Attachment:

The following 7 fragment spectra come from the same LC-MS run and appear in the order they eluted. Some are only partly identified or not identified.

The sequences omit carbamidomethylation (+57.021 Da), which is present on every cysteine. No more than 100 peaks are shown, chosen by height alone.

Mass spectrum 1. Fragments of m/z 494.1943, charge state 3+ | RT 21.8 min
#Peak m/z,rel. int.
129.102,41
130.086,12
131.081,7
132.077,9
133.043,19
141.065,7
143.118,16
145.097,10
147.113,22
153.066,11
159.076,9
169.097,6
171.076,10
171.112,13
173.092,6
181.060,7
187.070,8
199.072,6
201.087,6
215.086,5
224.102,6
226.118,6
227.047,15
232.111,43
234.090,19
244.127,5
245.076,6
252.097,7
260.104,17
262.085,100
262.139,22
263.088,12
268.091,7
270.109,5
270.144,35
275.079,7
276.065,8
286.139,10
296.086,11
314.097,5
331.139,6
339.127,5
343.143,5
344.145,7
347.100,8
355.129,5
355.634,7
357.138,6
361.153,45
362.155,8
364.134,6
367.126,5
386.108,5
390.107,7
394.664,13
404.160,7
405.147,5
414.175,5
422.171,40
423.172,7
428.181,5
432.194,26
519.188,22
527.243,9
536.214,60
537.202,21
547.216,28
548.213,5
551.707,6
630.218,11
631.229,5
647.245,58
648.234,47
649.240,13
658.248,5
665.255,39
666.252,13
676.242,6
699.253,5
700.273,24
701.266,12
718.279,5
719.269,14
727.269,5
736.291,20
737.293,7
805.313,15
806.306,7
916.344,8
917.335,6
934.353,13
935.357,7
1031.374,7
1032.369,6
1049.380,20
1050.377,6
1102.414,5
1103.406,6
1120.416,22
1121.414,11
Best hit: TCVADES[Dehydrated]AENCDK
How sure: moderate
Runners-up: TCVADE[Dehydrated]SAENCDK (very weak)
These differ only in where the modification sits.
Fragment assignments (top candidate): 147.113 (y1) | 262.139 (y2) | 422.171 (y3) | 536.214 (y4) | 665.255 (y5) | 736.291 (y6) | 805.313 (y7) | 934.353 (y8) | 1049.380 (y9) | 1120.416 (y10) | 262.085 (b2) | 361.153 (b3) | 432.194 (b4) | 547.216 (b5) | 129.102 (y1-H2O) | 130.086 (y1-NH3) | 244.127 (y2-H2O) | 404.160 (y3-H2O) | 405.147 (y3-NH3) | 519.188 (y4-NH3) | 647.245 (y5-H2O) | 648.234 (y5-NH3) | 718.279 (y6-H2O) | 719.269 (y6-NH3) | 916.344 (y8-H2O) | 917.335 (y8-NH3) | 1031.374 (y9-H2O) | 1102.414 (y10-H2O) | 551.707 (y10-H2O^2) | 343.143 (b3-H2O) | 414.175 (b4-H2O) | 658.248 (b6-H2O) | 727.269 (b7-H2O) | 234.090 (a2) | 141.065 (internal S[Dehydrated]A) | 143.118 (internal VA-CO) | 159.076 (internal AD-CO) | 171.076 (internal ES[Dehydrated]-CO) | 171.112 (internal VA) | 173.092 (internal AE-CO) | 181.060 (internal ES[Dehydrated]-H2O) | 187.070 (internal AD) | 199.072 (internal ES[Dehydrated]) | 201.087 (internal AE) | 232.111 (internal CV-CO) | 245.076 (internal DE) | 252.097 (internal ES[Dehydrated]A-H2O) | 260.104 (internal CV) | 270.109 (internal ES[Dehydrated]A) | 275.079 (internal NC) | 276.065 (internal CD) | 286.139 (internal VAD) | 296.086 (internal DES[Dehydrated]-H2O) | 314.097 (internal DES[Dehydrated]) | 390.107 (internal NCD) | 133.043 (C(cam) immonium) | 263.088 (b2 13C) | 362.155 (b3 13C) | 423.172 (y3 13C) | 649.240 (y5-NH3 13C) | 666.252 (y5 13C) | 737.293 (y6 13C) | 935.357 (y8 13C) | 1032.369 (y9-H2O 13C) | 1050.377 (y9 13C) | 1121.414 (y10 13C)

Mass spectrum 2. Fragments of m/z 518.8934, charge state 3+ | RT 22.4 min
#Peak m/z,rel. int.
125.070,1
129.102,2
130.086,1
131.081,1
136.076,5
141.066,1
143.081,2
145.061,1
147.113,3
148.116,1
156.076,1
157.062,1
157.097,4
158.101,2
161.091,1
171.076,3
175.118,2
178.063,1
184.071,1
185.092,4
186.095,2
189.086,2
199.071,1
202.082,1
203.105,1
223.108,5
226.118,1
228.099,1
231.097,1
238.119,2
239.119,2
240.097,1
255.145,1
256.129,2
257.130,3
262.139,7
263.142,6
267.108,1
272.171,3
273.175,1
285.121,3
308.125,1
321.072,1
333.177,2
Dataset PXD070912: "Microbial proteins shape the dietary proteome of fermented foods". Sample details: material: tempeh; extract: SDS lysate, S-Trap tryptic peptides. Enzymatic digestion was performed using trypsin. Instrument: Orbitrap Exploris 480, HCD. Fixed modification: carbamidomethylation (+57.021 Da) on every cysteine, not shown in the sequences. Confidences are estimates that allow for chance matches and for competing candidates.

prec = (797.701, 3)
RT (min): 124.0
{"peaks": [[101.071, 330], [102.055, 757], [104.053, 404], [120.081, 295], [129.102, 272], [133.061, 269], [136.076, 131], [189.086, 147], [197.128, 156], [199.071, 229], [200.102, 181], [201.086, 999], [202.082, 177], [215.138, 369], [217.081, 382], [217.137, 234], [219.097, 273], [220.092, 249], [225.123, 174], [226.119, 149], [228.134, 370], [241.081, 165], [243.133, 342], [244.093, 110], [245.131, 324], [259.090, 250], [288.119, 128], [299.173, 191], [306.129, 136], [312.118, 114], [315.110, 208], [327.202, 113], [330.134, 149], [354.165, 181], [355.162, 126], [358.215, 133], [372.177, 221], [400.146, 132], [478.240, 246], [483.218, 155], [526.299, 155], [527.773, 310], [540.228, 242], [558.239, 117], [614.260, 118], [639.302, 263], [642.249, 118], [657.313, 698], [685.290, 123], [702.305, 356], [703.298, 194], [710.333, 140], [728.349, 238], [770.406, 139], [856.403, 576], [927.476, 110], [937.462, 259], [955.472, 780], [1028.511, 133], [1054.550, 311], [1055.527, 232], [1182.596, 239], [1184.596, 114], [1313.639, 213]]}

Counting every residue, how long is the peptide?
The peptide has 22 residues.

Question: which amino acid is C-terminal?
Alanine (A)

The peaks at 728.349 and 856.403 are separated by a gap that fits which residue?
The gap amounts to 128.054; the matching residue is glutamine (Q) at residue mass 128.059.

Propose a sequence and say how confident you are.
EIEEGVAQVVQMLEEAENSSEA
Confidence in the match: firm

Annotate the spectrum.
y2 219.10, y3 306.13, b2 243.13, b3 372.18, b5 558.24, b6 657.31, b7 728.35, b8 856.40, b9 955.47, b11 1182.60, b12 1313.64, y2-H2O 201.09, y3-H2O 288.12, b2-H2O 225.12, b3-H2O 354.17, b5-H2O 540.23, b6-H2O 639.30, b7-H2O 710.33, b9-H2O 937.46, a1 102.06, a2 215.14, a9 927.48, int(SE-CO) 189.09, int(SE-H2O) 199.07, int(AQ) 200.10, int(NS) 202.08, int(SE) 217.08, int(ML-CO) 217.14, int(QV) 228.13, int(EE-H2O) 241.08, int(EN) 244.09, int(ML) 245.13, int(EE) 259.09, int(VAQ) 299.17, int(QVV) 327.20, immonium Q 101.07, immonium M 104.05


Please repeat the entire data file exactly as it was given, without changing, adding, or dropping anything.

The following 7 fragment spectra come from the same LC-MS run and appear in the order they eluted. Some are only partly identified or not identified.

The sequences omit carbamidomethylation (+57.021 Da), which is present on every cysteine. No more than 100 peaks are shown, chosen by height alone.

Mass spectrum 1. Fragments of m/z 494.1943, charge state 3+ | RT 21.8 min
#Peak m/z,rel. int.
129.102,41
130.086,12
131.081,7
132.077,9
133.043,19
141.065,7
143.118,16
145.097,10
147.113,22
153.066,11
159.076,9
169.097,6
171.076,10
171.112,13
173.092,6
181.060,7
187.070,8
199.072,6
201.087,6
215.086,5
224.102,6
226.118,6
227.047,15
232.111,43
234.090,19
244.127,5
245.076,6
252.097,7
260.104,17
262.085,100
262.139,22
263.088,12
268.091,7
270.109,5
270.144,35
275.079,7
276.065,8
286.139,10
296.086,11
314.097,5
331.139,6
339.127,5
343.143,5
344.145,7
347.100,8
355.129,5
355.634,7
357.138,6
361.153,45
362.155,8
364.134,6
367.126,5
386.108,5
390.107,7
394.664,13
404.160,7
405.147,5
414.175,5
422.171,40
423.172,7
428.181,5
432.194,26
519.188,22
527.243,9
536.214,60
537.202,21
547.216,28
548.213,5
551.707,6
630.218,11
631.229,5
647.245,58
648.234,47
649.240,13
658.248,5
665.255,39
666.252,13
676.242,6
699.253,5
700.273,24
701.266,12
718.279,5
719.269,14
727.269,5
736.291,20
737.293,7
805.313,15
806.306,7
916.344,8
917.335,6
934.353,13
935.357,7
1031.374,7
1032.369,6
1049.380,20
1050.377,6
1102.414,5
1103.406,6
1120.416,22
1121.414,11
Best hit: TCVADES[Dehydrated]AENCDK
How sure: moderate
Runners-up: TCVADE[Dehydrated]SAENCDK (very weak)
These differ only in where the modification sits.
Fragment assignments (top candidate): 147.113 (y1) | 262.139 (y2) | 422.171 (y3) | 536.214 (y4) | 665.255 (y5) | 736.291 (y6) | 805.313 (y7) | 934.353 (y8) | 1049.380 (y9) | 1120.416 (y10) | 262.085 (b2) | 361.153 (b3) | 432.194 (b4) | 547.216 (b5) | 129.102 (y1-H2O) | 130.086 (y1-NH3) | 244.127 (y2-H2O) | 404.160 (y3-H2O) | 405.147 (y3-NH3) | 519.188 (y4-NH3) | 647.245 (y5-H2O) | 648.234 (y5-NH3) | 718.279 (y6-H2O) | 719.269 (y6-NH3) | 916.344 (y8-H2O) | 917.335 (y8-NH3) | 1031.374 (y9-H2O) | 1102.414 (y10-H2O) | 551.707 (y10-H2O^2) | 343.143 (b3-H2O) | 414.175 (b4-H2O) | 658.248 (b6-H2O) | 727.269 (b7-H2O) | 234.090 (a2) | 141.065 (internal S[Dehydrated]A) | 143.118 (internal VA-CO) | 159.076 (internal AD-CO) | 171.076 (internal ES[Dehydrated]-CO) | 171.112 (internal VA) | 173.092 (internal AE-CO) | 181.060 (internal ES[Dehydrated]-H2O) | 187.070 (internal AD) | 199.072 (internal ES[Dehydrated]) | 201.087 (internal AE) | 232.111 (internal CV-CO) | 245.076 (internal DE) | 252.097 (internal ES[Dehydrated]A-H2O) | 260.104 (internal CV) | 270.109 (internal ES[Dehydrated]A) | 275.079 (internal NC) | 276.065 (internal CD) | 286.139 (internal VAD) | 296.086 (internal DES[Dehydrated]-H2O) | 314.097 (internal DES[Dehydrated]) | 390.107 (internal NCD) | 133.043 (C(cam) immonium) | 263.088 (b2 13C) | 362.155 (b3 13C) | 423.172 (y3 13C) | 649.240 (y5-NH3 13C) | 666.252 (y5 13C) | 737.293 (y6 13C) | 935.357 (y8 13C) | 1032.369 (y9-H2O 13C) | 1050.377 (y9 13C) | 1121.414 (y10 13C)

Mass spectrum 2. Fragments of m/z 518.8934, charge state 3+ | RT 22.4 min
#Peak m/z,rel. int.
125.070,1
129.102,2
130.086,1
131.081,1
136.076,5
141.066,1
143.081,2
145.061,1
147.113,3
148.116,1
156.076,1
157.062,1
157.097,4
158.101,2
161.091,1
171.076,3
175.118,2
178.063,1
184.071,1
185.092,4
186.095,2
189.086,2
199.071,1
202.082,1
203.105,1
223.108,5
226.118,1
228.099,1
231.097,1
238.119,2
239.119,2
240.097,1
255.145,1
256.129,2
257.130,3
262.139,7
263.142,6
267.108,1
272.171,3
273.175,1
285.121,3
308.125,1
321.072,1
333.177,2
Dataset PXD070912: "Microbial proteins shape the dietary proteome of fermented foods". Sample details: material: tempeh; extract: SDS lysate, S-Trap tryptic peptides. Enzymatic digestion was performed using trypsin. Instrument: Orbitrap Exploris 480, HCD. Fixed modification: carbamidomethylation (+57.021 Da) on every cysteine, not shown in the sequences. Confidences are estimates that allow for chance matches and for competing candidates.

prec = (797.701, 3)
RT (min): 124.0
{"peaks": [[101.071, 330], [102.055, 757], [104.053, 404], [120.081, 295], [129.102, 272], [133.061, 269], [136.076, 131], [189.086, 147], [197.128, 156], [199.071, 229], [200.102, 181], [201.086, 999], [202.082, 177], [215.138, 369], [217.081, 382], [217.137, 234], [219.097, 273], [220.092, 249], [225.123, 174], [226.119, 149], [228.134, 370], [241.081, 165], [243.133, 342], [244.093, 110], [245.131, 324], [259.090, 250], [288.119, 128], [299.173, 191], [306.129, 136], [312.118, 114], [315.110, 208], [327.202, 113], [330.134, 149], [354.165, 181], [355.162, 126], [358.215, 133], [372.177, 221], [400.146, 132], [478.240, 246], [483.218, 155], [526.299, 155], [527.773, 310], [540.228, 242], [558.239, 117], [614.260, 118], [639.302, 263], [642.249, 118], [657.313, 698], [685.290, 123], [702.305, 356], [703.298, 194], [710.333, 140], [728.349, 238], [770.406, 139], [856.403, 576], [927.476, 110], [937.462, 259], [955.472, 780], [1028.511, 133], [1054.550, 311], [1055.527, 232], [1182.596, 239], [1184.596, 114], [1313.639, 213]]}

Counting every residue, how long is the peptide?
The peptide has 22 residues.

Question: which amino acid is C-terminal?
Alanine (A)

The peaks at 728.349 and 856.403 are separated by a gap that fits which residue?
The gap amounts to 128.054; the matching residue is glutamine (Q) at residue mass 128.059.

Propose a sequence and say how confident you are.
EIEEGVAQVVQMLEEAENSSEA
Confidence in the match: firm

Annotate the spectrum.
y2 219.10, y3 306.13, b2 243.13, b3 372.18, b5 558.24, b6 657.31, b7 728.35, b8 856.40, b9 955.47, b11 1182.60, b12 1313.64, y2-H2O 201.09, y3-H2O 288.12, b2-H2O 225.12, b3-H2O 354.17, b5-H2O 540.23, b6-H2O 639.30, b7-H2O 710.33, b9-H2O 937.46, a1 102.06, a2 215.14, a9 927.48, int(SE-CO) 189.09, int(SE-H2O) 199.07, int(AQ) 200.10, int(NS) 202.08, int(SE) 217.08, int(ML-CO) 217.14, int(QV) 228.13, int(EE-H2O) 241.08, int(EN) 244.09, int(ML) 245.13, int(EE) 259.09, int(VAQ) 299.17, int(QVV) 327.20, immonium Q 101.07, immonium M 104.05